To break through this rational/irrational contradiction you need more than progressives to “withdraw”, you need an Event which throws throws the logic on its head.

    • Fred Bourgault-Christie June 14, 2015 5:38 pm 

      To me, I think this is an extremely elitist view. Occupy was a movement going up against massive odds, and even without what we might have hoped as leftists, we now have “the 99%” in popular culture. I’ve never seen people more attentive to the idea of inequality and social immobility, and even some of the studies are starting to show it. It’s even entering the political mainstream a little.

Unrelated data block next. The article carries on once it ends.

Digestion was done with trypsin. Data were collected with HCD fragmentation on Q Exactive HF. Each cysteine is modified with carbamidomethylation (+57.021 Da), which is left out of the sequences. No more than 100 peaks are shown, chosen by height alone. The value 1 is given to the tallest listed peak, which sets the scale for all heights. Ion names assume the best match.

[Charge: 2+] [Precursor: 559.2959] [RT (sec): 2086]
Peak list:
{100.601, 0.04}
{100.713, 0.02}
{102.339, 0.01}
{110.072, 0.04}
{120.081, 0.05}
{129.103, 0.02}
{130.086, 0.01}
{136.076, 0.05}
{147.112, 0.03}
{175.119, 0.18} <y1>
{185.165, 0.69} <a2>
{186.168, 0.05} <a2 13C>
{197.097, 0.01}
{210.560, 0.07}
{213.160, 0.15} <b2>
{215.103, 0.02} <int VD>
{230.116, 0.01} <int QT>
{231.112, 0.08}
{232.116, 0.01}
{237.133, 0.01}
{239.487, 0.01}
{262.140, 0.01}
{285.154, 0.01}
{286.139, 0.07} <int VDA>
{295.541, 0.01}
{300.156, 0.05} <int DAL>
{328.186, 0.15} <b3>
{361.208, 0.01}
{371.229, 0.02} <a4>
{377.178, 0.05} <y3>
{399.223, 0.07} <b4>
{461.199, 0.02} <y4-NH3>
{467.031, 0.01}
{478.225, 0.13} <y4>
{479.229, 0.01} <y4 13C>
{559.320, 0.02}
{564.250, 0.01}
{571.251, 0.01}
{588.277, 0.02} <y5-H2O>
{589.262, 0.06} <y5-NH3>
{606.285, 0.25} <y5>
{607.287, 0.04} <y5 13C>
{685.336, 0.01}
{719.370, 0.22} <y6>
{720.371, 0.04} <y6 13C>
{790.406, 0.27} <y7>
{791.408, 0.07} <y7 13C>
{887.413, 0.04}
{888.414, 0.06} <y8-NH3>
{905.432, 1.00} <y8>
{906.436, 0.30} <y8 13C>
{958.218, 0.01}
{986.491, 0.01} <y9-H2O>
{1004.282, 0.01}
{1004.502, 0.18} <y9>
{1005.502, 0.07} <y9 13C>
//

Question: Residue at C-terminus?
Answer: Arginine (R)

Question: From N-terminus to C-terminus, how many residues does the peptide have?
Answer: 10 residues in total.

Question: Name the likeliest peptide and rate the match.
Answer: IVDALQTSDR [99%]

Yes, I do think people are as much emotional as they are rational, and we in the Left ignore that too often. But people have all sorts of quite understandable and rational reasons why they do almost anything, especially why they are so disengaged, why they view election politics as generally so useless and yet sometimes get sucked up in the hype, etc. What’s astonishing to me is that, even with all this election hype, we still see so little of it actually breaking through to much of the mainstream. On my Facebook feeds, I have a good cross-section of people, and almost none of them are posting much about the elections or will be up until pretty close to the election.